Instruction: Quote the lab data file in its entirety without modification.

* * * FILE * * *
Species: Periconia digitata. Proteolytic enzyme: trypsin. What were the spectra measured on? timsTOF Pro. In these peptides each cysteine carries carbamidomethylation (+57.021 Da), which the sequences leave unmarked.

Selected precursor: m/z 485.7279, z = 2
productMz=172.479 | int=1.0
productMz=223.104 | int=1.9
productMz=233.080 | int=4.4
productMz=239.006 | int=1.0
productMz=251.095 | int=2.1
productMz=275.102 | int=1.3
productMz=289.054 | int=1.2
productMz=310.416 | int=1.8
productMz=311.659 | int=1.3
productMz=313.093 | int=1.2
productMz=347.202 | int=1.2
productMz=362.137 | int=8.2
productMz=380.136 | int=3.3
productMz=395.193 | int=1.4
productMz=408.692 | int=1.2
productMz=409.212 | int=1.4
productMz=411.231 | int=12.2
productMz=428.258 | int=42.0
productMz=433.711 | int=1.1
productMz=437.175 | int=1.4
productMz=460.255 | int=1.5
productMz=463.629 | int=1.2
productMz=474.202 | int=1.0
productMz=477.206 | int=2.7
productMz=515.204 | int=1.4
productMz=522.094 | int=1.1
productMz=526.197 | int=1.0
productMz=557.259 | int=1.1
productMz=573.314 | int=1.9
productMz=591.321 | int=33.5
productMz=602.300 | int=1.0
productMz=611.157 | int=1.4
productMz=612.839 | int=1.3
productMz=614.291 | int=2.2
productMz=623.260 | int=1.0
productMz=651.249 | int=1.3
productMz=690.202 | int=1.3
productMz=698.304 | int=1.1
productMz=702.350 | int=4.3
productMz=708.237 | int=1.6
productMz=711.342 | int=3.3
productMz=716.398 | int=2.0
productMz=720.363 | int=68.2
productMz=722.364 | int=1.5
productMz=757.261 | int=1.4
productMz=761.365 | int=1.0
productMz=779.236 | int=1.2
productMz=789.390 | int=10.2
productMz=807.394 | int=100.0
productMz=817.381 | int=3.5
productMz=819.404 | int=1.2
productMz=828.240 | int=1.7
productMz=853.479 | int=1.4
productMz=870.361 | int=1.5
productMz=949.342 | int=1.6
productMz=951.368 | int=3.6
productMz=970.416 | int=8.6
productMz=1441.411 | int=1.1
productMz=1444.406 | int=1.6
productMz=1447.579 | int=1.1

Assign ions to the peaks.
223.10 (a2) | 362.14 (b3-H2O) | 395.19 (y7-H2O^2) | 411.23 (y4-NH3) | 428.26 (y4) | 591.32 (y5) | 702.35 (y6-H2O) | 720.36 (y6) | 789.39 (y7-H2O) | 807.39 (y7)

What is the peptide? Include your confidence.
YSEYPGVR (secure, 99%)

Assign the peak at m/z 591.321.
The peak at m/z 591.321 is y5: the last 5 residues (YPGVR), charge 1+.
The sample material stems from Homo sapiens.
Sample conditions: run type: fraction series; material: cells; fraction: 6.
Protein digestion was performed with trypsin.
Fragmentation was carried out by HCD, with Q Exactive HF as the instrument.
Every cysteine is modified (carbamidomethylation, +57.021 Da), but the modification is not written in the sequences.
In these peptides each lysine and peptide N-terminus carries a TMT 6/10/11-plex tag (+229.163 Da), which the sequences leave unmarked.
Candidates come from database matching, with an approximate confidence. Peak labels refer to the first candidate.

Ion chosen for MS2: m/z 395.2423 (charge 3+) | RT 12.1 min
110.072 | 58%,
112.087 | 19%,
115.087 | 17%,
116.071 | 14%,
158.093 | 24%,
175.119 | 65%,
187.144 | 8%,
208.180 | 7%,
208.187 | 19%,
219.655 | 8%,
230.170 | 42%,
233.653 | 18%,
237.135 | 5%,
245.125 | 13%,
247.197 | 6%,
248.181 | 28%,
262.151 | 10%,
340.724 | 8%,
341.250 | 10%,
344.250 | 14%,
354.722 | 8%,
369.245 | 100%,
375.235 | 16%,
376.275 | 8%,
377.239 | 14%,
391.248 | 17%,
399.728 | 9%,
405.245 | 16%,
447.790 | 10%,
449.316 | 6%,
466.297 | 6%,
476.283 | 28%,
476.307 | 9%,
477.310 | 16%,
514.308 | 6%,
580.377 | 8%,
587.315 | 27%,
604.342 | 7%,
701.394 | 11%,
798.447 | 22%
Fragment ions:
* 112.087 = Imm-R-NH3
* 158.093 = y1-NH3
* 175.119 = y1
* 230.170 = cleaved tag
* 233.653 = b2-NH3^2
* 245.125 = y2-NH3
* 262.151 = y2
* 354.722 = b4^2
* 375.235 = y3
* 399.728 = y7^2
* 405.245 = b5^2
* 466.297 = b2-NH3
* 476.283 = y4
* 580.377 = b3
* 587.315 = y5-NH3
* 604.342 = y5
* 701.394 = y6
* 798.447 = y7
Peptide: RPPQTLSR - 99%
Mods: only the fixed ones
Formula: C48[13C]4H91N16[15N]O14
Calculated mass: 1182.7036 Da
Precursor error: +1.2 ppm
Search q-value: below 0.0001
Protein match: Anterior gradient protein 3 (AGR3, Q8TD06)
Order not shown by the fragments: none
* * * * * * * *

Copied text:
Species: Periconia digitata. Proteolytic enzyme: trypsin. What were the spectra measured on? timsTOF Pro. In these peptides each cysteine carries carbamidomethylation (+57.021 Da), which the sequences leave unmarked.

Selected precursor: m/z 485.7279, z = 2
productMz=172.479 | int=1.0
productMz=223.104 | int=1.9
productMz=233.080 | int=4.4
productMz=239.006 | int=1.0
productMz=251.095 | int=2.1
productMz=275.102 | int=1.3
productMz=289.054 | int=1.2
productMz=310.416 | int=1.8
productMz=311.659 | int=1.3
productMz=313.093 | int=1.2
productMz=347.202 | int=1.2
productMz=362.137 | int=8.2
productMz=380.136 | int=3.3
productMz=395.193 | int=1.4
productMz=408.692 | int=1.2
productMz=409.212 | int=1.4
productMz=411.231 | int=12.2
productMz=428.258 | int=42.0
productMz=433.711 | int=1.1
productMz=437.175 | int=1.4
productMz=460.255 | int=1.5
productMz=463.629 | int=1.2
productMz=474.202 | int=1.0
productMz=477.206 | int=2.7
productMz=515.204 | int=1.4
productMz=522.094 | int=1.1
productMz=526.197 | int=1.0
productMz=557.259 | int=1.1
productMz=573.314 | int=1.9
productMz=591.321 | int=33.5
productMz=602.300 | int=1.0
productMz=611.157 | int=1.4
productMz=612.839 | int=1.3
productMz=614.291 | int=2.2
productMz=623.260 | int=1.0
productMz=651.249 | int=1.3
productMz=690.202 | int=1.3
productMz=698.304 | int=1.1
productMz=702.350 | int=4.3
productMz=708.237 | int=1.6
productMz=711.342 | int=3.3
productMz=716.398 | int=2.0
productMz=720.363 | int=68.2
productMz=722.364 | int=1.5
productMz=757.261 | int=1.4
productMz=761.365 | int=1.0
productMz=779.236 | int=1.2
productMz=789.390 | int=10.2
productMz=807.394 | int=100.0
productMz=817.381 | int=3.5
productMz=819.404 | int=1.2
productMz=828.240 | int=1.7
productMz=853.479 | int=1.4
productMz=870.361 | int=1.5
productMz=949.342 | int=1.6
productMz=951.368 | int=3.6
productMz=970.416 | int=8.6
productMz=1441.411 | int=1.1
productMz=1444.406 | int=1.6
productMz=1447.579 | int=1.1

Assign ions to the peaks.
223.10 (a2) | 362.14 (b3-H2O) | 395.19 (y7-H2O^2) | 411.23 (y4-NH3) | 428.26 (y4) | 591.32 (y5) | 702.35 (y6-H2O) | 720.36 (y6) | 789.39 (y7-H2O) | 807.39 (y7)

What is the peptide? Include your confidence.
YSEYPGVR (secure, 99%)

Assign the peak at m/z 591.321.
The peak at m/z 591.321 is y5: the last 5 residues (YPGVR), charge 1+.
The sample material stems from Homo sapiens.
Sample conditions: run type: fraction series; material: cells; fraction: 6.
Protein digestion was performed with trypsin.
Fragmentation was carried out by HCD, with Q Exactive HF as the instrument.
Every cysteine is modified (carbamidomethylation, +57.021 Da), but the modification is not written in the sequences.
In these peptides each lysine and peptide N-terminus carries a TMT 6/10/11-plex tag (+229.163 Da), which the sequences leave unmarked.
Candidates come from database matching, with an approximate confidence. Peak labels refer to the first candidate.

Ion chosen for MS2: m/z 395.2423 (charge 3+) | RT 12.1 min
110.072 | 58%,
112.087 | 19%,
115.087 | 17%,
116.071 | 14%,
158.093 | 24%,
175.119 | 65%,
187.144 | 8%,
208.180 | 7%,
208.187 | 19%,
219.655 | 8%,
230.170 | 42%,
233.653 | 18%,
237.135 | 5%,
245.125 | 13%,
247.197 | 6%,
248.181 | 28%,
262.151 | 10%,
340.724 | 8%,
341.250 | 10%,
344.250 | 14%,
354.722 | 8%,
369.245 | 100%,
375.235 | 16%,
376.275 | 8%,
377.239 | 14%,
391.248 | 17%,
399.728 | 9%,
405.245 | 16%,
447.790 | 10%,
449.316 | 6%,
466.297 | 6%,
476.283 | 28%,
476.307 | 9%,
477.310 | 16%,
514.308 | 6%,
580.377 | 8%,
587.315 | 27%,
604.342 | 7%,
701.394 | 11%,
798.447 | 22%
Fragment ions:
* 112.087 = Imm-R-NH3
* 158.093 = y1-NH3
* 175.119 = y1
* 230.170 = cleaved tag
* 233.653 = b2-NH3^2
* 245.125 = y2-NH3
* 262.151 = y2
* 354.722 = b4^2
* 375.235 = y3
* 399.728 = y7^2
* 405.245 = b5^2
* 466.297 = b2-NH3
* 476.283 = y4
* 580.377 = b3
* 587.315 = y5-NH3
* 604.342 = y5
* 701.394 = y6
* 798.447 = y7
Peptide: RPPQTLSR - 99%
Mods: only the fixed ones
Formula: C48[13C]4H91N16[15N]O14
Calculated mass: 1182.7036 Da
Precursor error: +1.2 ppm
Search q-value: below 0.0001
Protein match: Anterior gradient protein 3 (AGR3, Q8TD06)
Order not shown by the fragments: none